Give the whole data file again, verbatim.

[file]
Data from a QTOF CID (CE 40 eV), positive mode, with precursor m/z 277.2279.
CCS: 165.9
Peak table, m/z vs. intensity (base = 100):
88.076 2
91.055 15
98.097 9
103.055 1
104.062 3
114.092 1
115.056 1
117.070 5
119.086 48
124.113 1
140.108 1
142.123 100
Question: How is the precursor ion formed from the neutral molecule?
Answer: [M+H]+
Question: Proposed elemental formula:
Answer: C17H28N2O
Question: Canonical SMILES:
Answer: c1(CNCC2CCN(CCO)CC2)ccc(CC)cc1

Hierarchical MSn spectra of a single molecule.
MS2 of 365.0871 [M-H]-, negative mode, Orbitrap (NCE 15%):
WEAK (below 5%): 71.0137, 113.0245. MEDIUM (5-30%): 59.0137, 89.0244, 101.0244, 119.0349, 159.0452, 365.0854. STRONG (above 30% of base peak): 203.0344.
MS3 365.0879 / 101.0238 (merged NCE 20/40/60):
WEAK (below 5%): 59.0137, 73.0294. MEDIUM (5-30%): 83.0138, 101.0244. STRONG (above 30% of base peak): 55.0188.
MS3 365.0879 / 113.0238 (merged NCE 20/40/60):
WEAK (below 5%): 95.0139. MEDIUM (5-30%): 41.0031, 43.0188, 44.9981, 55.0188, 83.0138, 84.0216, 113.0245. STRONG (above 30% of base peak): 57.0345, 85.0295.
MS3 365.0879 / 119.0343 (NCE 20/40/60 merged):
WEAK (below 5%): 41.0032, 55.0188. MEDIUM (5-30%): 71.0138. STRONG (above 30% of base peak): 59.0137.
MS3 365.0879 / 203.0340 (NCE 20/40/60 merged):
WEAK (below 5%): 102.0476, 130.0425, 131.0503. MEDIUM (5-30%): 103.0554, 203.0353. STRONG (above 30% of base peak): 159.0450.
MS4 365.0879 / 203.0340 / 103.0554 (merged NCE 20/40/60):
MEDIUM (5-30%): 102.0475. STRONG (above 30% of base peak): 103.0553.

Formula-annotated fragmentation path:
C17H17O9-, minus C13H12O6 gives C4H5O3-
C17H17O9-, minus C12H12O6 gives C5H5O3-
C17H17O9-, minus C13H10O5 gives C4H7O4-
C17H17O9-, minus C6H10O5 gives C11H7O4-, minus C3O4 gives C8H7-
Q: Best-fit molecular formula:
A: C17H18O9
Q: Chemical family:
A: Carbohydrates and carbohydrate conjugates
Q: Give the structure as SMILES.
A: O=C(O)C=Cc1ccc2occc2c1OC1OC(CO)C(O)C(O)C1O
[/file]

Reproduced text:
Data from a QTOF CID (CE 40 eV), positive mode, with precursor m/z 277.2279.
CCS: 165.9
Peak table, m/z vs. intensity (base = 100):
88.076 2
91.055 15
98.097 9
103.055 1
104.062 3
114.092 1
115.056 1
117.070 5
119.086 48
124.113 1
140.108 1
142.123 100
Question: How is the precursor ion formed from the neutral molecule?
Answer: [M+H]+
Question: Proposed elemental formula:
Answer: C17H28N2O
Question: Canonical SMILES:
Answer: c1(CNCC2CCN(CCO)CC2)ccc(CC)cc1

Hierarchical MSn spectra of a single molecule.
MS2 of 365.0871 [M-H]-, negative mode, Orbitrap (NCE 15%):
WEAK (below 5%): 71.0137, 113.0245. MEDIUM (5-30%): 59.0137, 89.0244, 101.0244, 119.0349, 159.0452, 365.0854. STRONG (above 30% of base peak): 203.0344.
MS3 365.0879 / 101.0238 (merged NCE 20/40/60):
WEAK (below 5%): 59.0137, 73.0294. MEDIUM (5-30%): 83.0138, 101.0244. STRONG (above 30% of base peak): 55.0188.
MS3 365.0879 / 113.0238 (merged NCE 20/40/60):
WEAK (below 5%): 95.0139. MEDIUM (5-30%): 41.0031, 43.0188, 44.9981, 55.0188, 83.0138, 84.0216, 113.0245. STRONG (above 30% of base peak): 57.0345, 85.0295.
MS3 365.0879 / 119.0343 (NCE 20/40/60 merged):
WEAK (below 5%): 41.0032, 55.0188. MEDIUM (5-30%): 71.0138. STRONG (above 30% of base peak): 59.0137.
MS3 365.0879 / 203.0340 (NCE 20/40/60 merged):
WEAK (below 5%): 102.0476, 130.0425, 131.0503. MEDIUM (5-30%): 103.0554, 203.0353. STRONG (above 30% of base peak): 159.0450.
MS4 365.0879 / 203.0340 / 103.0554 (merged NCE 20/40/60):
MEDIUM (5-30%): 102.0475. STRONG (above 30% of base peak): 103.0553.

Formula-annotated fragmentation path:
C17H17O9-, minus C13H12O6 gives C4H5O3-
C17H17O9-, minus C12H12O6 gives C5H5O3-
C17H17O9-, minus C13H10O5 gives C4H7O4-
C17H17O9-, minus C6H10O5 gives C11H7O4-, minus C3O4 gives C8H7-
Q: Best-fit molecular formula:
A: C17H18O9
Q: Chemical family:
A: Carbohydrates and carbohydrate conjugates
Q: Give the structure as SMILES.
A: O=C(O)C=Cc1ccc2occc2c1OC1OC(CO)C(O)C(O)C1O